After two-year battle, Buddy’s is finally ready to open its doors

Myles Kahn won the third recreational marijuana license for Renton, but spent two years locked in a legal battle over a place to open and will finally host a grand opening this weekend.

Myles Kahn and ‘budtender’ Alissa Ruth

Myles Kahn says he has big plans for his new recreational marijuana store, the city’s third, officially opening this week.

He should, he’s been thinking about it for nearly two years after winning the lottery for a Liquor and Cannabis Board recreational license in 2014 and then battling in court and out since to find a suitable location.

But the new store, Buddy’s, located somewhat appropriately at 420 Sunset Blvd., finally opened its doors last week and will host a grand opening celebration Saturday, complete with food and live music.

“It’s been a long, strange trip,” Kahn said recently, paraphrasing a Grateful Dead lyric. “But we’re there and I prefer to look forward to being part of the Renton Community.”

Named for Kahn’s grandfather, musician Buddy Harlow who routinely rocked houses in New York City’s Latin Quarter back in the day, Kahn’s said he hopes to combine music and marijuana cultures in a way that he hopes will lead to other Buddy’s outlets all across the state and country.

“My whole family is musicians and I was the black sheep and went to law school,” Kahn said with a smile.

But Kahn’s journey to opening is not just a tale about battling groups of entrepreneurs, but a commentary on the “Green Rush” and the difficulty some entrepreneurs are having in finding suitable – and/or legal – locations for their shops.

For Kahn, that began when the initial licenses were announced in 2014. With Renton set to get only three licenses, it became essentially a game of luck and Kahn lucked out, getting the third license for the city, with plans to open a shop on east Valley Highway, a block down from the IKEA along state Route 167.

But soon after, the City Council made a policy change, requiring that all recreational marijuana shops not only be in commercial zones, but only in the areas of those zones that would also allow for taverns. With that, Kahn’s location was no longer viable.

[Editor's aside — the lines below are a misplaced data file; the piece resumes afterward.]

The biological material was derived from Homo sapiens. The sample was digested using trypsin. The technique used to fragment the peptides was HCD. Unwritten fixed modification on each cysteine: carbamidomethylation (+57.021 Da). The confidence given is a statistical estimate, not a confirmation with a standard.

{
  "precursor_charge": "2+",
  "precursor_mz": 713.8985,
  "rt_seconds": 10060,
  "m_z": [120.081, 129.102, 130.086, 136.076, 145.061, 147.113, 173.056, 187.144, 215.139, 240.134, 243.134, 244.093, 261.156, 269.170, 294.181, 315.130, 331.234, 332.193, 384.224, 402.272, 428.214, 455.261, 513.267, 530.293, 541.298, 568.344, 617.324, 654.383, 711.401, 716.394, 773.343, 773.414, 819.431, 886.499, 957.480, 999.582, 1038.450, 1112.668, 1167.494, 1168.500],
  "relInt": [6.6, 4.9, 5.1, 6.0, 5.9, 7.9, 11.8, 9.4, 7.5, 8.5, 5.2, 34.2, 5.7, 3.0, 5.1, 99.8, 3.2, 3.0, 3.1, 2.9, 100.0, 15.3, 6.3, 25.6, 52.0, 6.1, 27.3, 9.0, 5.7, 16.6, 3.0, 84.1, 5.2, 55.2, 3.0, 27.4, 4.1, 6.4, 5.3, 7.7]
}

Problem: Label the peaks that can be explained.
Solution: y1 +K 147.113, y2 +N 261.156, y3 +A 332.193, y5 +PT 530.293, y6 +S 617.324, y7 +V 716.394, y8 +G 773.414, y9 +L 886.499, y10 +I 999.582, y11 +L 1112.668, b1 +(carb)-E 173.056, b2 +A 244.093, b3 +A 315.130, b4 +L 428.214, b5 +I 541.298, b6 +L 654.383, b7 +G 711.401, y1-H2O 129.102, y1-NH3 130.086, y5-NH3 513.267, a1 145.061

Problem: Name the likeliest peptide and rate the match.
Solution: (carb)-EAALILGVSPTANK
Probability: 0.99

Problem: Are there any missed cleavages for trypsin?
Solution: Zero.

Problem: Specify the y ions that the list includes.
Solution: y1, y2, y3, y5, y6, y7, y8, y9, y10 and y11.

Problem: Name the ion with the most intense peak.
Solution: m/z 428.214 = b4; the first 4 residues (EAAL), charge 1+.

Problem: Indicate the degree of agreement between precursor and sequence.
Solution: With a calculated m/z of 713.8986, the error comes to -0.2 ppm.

He had a license, but no space.

Meanwhile, three other potential licensees had all made arrangements with the property owner and the then-current lessee at 420 Sunset to use that building as their location if they got a license. One of the groups came in fourth.

As he looked for a location, Kahn said he hit “dead ends” everywhere, including zoning problems and landlords unwilling to lease to a marijuana business.

Eventually, Kahn settled on 420 Sunset (which at that time was 430 Sunset, but included the 420 address, a popular code marijuana smokers use to relate to the product), but agreements had already been made for that space.

“It’s an attractive space,” he said.

The site was a stand-alone store in a high traffic area

One group who did not have a license signed a deal with the lessee of the business that was located there, but was failing. The agreement gave the new group the right to the space and the landlord signed off on it.

Soon after, Kahn offered the landlord additional money for the space – as well as a legal license to actually open a shop – and it began a multi-year court battle that actually went against Kahn and his group when the courts found that the sublet agreement approved by the landlord was in fact legal and binding.

When the case ended, the winners still had more than a year on their lease at the site, but no license to sell marijuana. Kahn, on the other hand, got a 60-day notice from Liquor and Cannabis Board informing him that he would need to find a space or be forced to turn his license over.

“I wasn’t going to lose my license,” he said.

Kahn hired a commercial real estate broker but said he could not find an “attractive space” and kept coming back to 420 Sunset.

“Ultimately, I said this is still the best space,” he said. “You can’t just put this business anywhere and think you’ll do well.

“Location, location, location,” he said.

But with no license to legally sell, the other group could not open a store. So Kahn cut a deal with the other group and ended up assuming their lease. He does not go into the details, but said he viewed the deal as a “cost of doing business.”

“A marriage was made eventually,” he said, not giving anything more except that “nobody got left out.”

The agreement gave him legal possession of the building and he started working on his concept for Buddy’s, which he hopes to turn into a larger brand.

The new store features shiny art deco ceilings, images of old New York clubs and Kahn has plans for welcoming food trucks on a regular basis, as well as setting up a stage for live music. At this point in the business, two years in, Kahn said recreational marijuana shops can’t just rely on having a good location and a license anymore, they need a concept. The ambiance and interaction is important.

“It’s not if-you-build-it-they-will-come,” he said. “There’s other places to go.”

Kahn, who said he helped dozens of other shops open their doors in his role as an attorney, will try to get people into his store through the music.

“Cannabis is a culture and music is a part of that,” he said.

The store’s soft opening was last week and its official grand opening is Saturday, complete with bands, something that Kahn thinks his jazz musician grandfather and the store’s namesake would have approved of.

“I think he would have been really cool with this,” he said.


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